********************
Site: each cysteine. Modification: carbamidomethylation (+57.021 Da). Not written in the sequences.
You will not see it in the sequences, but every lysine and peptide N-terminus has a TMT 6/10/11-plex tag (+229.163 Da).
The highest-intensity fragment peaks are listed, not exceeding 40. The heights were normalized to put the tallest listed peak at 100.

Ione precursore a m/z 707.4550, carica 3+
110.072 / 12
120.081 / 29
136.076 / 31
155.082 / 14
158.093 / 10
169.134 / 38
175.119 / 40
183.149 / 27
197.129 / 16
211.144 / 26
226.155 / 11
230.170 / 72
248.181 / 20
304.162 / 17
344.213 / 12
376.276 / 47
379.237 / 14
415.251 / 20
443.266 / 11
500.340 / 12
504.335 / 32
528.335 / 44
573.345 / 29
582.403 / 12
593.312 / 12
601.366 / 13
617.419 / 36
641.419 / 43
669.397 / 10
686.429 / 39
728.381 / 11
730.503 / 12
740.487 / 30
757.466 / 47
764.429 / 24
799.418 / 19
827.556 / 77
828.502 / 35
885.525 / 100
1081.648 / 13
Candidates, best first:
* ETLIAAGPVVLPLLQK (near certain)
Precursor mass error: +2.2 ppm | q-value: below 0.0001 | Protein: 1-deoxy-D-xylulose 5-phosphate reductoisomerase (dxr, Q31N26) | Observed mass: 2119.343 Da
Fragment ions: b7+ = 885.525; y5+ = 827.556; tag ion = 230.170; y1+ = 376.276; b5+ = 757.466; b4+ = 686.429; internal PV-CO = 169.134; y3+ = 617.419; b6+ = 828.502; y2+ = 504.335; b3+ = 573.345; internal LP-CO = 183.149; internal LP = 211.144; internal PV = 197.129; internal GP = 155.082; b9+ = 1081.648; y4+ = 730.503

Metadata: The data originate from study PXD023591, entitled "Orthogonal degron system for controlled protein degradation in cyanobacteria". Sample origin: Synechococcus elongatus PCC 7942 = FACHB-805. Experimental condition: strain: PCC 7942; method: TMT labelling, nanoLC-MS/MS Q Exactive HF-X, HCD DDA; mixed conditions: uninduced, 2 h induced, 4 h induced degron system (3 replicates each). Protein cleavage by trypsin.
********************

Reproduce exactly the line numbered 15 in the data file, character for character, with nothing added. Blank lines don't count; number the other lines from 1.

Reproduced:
226.155 / 11